Ultimately, the overall scope of the project includes 12 overpasses, 40km of new four-lane highway, 20km of resurfaced four-lane highway and 55km of service roads.
With a P3, the team building the Bypass must also maintain it in “like new” condition for 30 years, which encourages the use of high-quality materials and long-term thinking in design to reduce costs into the future.
Within a few short months of Regina Bypass Partners being officially named as the contractor, work began on multiple sites throughout the length of the Bypass.
From the Ministry: “Construction began in 2015 with site preparation and then geared up with 24-hour-a-day work beginning in early 2016 to move earth materials for the embankments and piling work for an overpass at Trans-Canada Highway 1 and Tower Road on Regina’s eastern city limits.”
The focal point for the work in 2016 surrounds the network of interchanges being built throughout the eastern portion the Bypass project.
“Throughout 2016, construction will focus on such work as the overpasses at: Highway 46 near Balgonie; Highway 48 at White City; near Tower Road on Regina’s eastern edge; and at Highway 33 near Regina’s southeastern border along with services roads. Work in 2016 is also expected to include reconstruction of the existing pavement structure on existing lanes of Trans-Canada Highway 1 between Regina’s eastern edge to Balgonie and earthworks and bridge construction on all areas of the project.”
Work on the overpasses along the eastern and southeastern portions of the Bypass are expected to be completed by the end of 2017. More than 20 local companies are involved with the current phase of construction in some capacity.
Significant work is now happening throughout the entire project route, including to the west, where an additional eight interchanges will be built. At the same time, work will be done to twin approximately 5 km of Highway 6 south of Regina. Both of the components are scheduled for completion at the end of 2019.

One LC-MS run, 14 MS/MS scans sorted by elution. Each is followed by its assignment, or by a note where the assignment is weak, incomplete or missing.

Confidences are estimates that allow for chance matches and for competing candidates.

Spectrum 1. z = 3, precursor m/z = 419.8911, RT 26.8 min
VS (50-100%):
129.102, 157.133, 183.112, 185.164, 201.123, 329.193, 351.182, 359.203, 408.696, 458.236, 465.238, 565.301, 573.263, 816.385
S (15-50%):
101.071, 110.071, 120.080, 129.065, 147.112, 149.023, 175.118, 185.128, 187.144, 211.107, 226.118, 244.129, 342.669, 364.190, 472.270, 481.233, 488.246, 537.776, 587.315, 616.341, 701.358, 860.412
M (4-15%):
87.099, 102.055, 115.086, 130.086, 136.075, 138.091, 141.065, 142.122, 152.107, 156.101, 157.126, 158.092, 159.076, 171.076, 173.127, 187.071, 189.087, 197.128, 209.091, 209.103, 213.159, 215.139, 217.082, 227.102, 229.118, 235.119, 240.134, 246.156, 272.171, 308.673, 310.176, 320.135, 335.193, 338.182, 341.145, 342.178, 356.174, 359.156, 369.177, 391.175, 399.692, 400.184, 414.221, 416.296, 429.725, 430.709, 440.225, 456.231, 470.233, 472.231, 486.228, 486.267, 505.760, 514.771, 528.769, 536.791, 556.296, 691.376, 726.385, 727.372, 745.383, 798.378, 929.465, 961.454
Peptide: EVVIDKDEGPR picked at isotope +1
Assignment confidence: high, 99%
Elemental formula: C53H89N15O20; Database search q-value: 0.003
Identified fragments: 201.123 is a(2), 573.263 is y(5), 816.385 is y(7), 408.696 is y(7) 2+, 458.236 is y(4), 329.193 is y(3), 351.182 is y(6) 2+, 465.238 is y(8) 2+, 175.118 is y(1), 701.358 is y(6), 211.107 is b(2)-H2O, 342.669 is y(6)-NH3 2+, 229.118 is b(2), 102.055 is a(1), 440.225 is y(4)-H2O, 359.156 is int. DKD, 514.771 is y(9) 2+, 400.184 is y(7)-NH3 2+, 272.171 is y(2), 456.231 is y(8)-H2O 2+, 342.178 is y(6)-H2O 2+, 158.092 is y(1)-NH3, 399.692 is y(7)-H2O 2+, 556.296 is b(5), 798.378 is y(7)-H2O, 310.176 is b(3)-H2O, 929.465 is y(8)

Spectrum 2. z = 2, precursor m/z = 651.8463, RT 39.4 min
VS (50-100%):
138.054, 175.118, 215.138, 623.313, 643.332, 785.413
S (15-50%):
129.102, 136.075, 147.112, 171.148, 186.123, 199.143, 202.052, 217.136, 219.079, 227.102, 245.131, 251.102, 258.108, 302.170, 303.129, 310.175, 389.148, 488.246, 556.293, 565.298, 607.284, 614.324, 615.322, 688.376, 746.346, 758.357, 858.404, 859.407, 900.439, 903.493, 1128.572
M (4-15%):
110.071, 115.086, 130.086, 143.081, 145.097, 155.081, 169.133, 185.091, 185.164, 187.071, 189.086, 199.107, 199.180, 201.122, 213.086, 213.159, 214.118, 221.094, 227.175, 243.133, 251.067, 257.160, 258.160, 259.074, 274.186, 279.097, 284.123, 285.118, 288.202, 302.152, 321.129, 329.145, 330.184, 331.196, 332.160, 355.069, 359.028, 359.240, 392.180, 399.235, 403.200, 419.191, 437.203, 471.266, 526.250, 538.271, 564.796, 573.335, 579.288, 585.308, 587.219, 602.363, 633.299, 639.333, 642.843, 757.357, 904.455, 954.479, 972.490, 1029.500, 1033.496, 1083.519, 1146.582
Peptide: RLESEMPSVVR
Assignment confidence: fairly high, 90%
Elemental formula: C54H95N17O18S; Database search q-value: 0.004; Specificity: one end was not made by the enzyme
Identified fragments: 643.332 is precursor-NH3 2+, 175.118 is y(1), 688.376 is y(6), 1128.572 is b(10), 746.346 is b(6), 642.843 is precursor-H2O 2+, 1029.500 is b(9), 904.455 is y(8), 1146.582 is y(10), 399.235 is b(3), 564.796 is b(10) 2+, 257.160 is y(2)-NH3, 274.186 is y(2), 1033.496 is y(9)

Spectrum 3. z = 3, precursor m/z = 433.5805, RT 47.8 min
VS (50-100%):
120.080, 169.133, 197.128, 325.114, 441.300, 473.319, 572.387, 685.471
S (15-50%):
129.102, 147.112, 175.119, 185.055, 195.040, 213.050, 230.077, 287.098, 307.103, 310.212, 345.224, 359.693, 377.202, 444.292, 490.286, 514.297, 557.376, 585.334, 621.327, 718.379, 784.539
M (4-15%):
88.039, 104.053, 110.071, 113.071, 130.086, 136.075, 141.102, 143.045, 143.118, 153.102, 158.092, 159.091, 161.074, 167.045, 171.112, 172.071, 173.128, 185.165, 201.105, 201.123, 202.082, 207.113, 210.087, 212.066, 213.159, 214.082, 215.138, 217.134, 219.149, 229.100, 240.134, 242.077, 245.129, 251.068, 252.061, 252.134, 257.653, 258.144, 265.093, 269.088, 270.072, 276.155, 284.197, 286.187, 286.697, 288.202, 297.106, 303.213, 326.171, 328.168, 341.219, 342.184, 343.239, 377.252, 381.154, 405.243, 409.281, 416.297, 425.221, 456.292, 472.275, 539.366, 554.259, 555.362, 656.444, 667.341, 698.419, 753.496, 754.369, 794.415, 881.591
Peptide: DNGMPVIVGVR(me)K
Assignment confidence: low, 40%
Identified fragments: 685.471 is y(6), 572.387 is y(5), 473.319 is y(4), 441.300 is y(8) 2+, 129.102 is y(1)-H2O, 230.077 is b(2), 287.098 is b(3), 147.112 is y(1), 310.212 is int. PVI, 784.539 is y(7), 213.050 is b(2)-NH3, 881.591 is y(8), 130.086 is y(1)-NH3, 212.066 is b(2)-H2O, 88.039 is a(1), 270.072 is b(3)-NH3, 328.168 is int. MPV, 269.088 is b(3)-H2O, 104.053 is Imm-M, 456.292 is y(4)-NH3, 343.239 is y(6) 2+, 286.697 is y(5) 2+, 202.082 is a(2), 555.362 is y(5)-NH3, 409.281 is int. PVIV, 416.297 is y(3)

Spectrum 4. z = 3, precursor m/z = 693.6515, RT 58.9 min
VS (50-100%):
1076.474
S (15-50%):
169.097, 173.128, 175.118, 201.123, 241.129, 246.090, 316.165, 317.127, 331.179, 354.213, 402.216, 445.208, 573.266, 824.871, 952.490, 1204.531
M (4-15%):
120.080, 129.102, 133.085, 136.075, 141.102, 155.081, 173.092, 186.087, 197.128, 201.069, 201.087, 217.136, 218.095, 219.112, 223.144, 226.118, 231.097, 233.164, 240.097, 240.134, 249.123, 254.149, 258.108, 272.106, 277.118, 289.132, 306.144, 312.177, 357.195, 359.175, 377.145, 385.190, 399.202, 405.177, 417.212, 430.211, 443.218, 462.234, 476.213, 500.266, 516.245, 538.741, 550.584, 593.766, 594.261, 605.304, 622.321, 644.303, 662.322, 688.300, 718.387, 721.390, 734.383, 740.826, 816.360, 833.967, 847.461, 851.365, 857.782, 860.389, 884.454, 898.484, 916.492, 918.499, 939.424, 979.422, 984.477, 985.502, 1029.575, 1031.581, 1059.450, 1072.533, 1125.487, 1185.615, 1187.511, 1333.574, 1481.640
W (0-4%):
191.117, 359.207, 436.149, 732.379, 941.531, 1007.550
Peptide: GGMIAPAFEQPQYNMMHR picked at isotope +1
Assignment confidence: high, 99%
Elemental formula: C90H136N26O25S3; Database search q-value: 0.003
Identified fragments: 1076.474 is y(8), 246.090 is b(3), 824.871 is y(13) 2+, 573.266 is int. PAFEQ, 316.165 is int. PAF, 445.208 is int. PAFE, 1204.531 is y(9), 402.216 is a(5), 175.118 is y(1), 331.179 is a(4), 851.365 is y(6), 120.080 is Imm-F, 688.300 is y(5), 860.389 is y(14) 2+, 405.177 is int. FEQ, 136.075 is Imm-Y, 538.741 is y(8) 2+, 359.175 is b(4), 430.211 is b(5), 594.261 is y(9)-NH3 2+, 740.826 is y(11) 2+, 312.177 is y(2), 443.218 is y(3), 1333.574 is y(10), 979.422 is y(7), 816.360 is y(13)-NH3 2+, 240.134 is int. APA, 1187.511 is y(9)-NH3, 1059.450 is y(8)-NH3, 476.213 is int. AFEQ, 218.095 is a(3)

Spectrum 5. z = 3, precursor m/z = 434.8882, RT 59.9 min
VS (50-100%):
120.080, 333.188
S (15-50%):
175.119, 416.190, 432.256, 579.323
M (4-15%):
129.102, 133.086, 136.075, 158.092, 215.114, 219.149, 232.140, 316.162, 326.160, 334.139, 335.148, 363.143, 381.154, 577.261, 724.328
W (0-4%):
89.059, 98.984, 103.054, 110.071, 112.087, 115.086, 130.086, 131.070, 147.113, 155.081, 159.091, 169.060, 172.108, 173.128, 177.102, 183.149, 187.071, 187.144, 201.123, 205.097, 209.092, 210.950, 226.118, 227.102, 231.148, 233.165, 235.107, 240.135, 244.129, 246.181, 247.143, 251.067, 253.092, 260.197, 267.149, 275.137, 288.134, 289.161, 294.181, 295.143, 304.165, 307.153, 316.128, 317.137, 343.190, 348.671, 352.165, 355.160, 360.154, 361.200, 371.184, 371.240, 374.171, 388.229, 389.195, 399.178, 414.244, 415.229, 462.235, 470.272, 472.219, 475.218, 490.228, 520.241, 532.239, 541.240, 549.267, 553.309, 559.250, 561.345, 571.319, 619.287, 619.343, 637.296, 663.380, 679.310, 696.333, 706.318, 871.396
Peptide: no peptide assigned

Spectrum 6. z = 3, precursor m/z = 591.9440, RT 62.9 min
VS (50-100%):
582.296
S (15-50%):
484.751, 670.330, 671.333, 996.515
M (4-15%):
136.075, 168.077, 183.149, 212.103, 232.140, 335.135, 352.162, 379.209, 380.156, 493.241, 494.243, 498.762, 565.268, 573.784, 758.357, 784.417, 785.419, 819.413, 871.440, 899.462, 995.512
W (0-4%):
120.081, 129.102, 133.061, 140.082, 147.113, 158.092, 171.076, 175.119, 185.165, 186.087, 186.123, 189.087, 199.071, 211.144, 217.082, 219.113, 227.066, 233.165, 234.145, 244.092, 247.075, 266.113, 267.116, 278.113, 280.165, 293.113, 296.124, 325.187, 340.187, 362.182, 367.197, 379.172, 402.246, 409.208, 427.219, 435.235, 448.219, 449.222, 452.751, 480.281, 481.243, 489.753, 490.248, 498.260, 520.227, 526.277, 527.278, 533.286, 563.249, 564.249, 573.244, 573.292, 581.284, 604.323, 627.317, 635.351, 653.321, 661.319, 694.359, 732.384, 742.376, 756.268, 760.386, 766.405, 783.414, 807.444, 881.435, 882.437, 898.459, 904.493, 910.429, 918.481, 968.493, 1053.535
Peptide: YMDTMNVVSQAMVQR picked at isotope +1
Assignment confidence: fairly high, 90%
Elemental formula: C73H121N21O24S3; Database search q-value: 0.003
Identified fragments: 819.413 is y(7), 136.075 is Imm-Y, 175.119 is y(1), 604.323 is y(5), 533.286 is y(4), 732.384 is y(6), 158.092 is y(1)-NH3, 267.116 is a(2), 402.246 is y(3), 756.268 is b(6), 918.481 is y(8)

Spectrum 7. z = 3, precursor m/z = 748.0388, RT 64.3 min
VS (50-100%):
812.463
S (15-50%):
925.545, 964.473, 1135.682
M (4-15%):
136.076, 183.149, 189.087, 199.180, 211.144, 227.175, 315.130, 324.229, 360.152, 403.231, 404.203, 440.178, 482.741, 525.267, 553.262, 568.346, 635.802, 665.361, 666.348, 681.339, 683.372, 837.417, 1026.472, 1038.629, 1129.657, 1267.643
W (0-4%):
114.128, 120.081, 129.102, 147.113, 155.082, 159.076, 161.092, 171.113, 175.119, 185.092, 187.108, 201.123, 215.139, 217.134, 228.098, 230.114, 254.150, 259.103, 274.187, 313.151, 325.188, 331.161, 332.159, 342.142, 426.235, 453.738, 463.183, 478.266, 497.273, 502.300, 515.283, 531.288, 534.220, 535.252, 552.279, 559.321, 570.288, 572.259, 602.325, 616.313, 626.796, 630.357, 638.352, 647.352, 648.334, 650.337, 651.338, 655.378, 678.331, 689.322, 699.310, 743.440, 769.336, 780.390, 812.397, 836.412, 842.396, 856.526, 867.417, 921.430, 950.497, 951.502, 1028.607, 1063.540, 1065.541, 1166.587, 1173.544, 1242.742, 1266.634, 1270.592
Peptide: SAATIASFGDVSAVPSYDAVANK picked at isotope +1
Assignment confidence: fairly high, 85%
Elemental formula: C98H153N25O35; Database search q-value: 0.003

While the Regina Bypass will provide improvements to traffic congestion in the long-term, there are significant concerns in regards to traffic congestion during the construction phase.
“As construction ramps up on overpasses and the reconstruction of the pavement on existing lanes, various portions of this stretch of Highway 1 may need to be closed temporarily to accommodate this work. As well, numerous utility moves have to occur, which will also impact motorists.”
In some circumstances, those vehicles can be moved north to Highway 46 before re-accessing the route via the Ring Road. However, there are no suitable options for diverting traffic to the south. More than 25,000 vehicles currently use Highway 1 east of Regina, making it one of Saskatchewan’s busiest sections of provincial highway.
The province has suggested that it will take a combination of strong traffic accommodation plans, in concert with effective communication to affected stakeholders, which will make the traffic disturbances more manageable.
Building for the future
The completion of the Regina Bypass will provide access to growing neighbouring communities, especially to the east, while also providing stronger road access to growth areas in Regina, much like the original Ring Road did decades before. The Bypass will also significantly improve commercial traffic through the region, allowing inter-provincial traffic to easier traverse the Saskatchewan capital.
The entire Regina Bypass project is scheduled for completion by the end of 2019. For additional information about the project, visit: http://www.highways.gov.sk.ca/Regina_bypass.